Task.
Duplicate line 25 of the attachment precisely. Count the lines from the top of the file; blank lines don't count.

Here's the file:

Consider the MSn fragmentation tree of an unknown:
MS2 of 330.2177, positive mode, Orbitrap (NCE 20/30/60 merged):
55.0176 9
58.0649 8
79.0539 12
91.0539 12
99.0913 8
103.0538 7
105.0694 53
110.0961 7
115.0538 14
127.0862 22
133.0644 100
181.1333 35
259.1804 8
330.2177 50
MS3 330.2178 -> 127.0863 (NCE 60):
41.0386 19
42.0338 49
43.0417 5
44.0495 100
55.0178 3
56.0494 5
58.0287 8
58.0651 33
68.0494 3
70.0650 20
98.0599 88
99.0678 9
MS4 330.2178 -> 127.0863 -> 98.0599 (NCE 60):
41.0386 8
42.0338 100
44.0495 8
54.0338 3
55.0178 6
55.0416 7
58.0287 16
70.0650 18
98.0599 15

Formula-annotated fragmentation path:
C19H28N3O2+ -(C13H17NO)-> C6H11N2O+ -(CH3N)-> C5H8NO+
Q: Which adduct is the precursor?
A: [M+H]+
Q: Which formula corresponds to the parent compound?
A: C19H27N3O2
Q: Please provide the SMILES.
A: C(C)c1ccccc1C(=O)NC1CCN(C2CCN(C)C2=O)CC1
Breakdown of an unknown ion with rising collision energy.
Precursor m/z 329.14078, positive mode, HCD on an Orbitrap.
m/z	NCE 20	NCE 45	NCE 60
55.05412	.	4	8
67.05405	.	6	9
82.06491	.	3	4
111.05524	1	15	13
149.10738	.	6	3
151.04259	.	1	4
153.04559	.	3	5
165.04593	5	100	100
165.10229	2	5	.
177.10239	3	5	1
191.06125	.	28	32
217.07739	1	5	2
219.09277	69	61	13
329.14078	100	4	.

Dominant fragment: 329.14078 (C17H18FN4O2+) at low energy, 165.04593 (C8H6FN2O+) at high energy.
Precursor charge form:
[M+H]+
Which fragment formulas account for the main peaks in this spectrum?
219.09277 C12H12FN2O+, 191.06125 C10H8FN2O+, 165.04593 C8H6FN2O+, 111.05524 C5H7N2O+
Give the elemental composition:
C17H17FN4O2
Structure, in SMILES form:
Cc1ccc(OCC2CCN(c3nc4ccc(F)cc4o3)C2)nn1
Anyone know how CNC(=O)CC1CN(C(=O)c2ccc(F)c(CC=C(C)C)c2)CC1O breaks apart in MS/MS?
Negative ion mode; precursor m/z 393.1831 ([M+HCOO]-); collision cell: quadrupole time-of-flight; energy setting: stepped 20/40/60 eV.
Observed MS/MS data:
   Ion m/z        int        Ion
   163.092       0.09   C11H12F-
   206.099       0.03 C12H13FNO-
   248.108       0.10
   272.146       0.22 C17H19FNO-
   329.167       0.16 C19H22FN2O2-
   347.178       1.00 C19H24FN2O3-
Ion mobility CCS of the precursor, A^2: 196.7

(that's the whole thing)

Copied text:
58.0651 33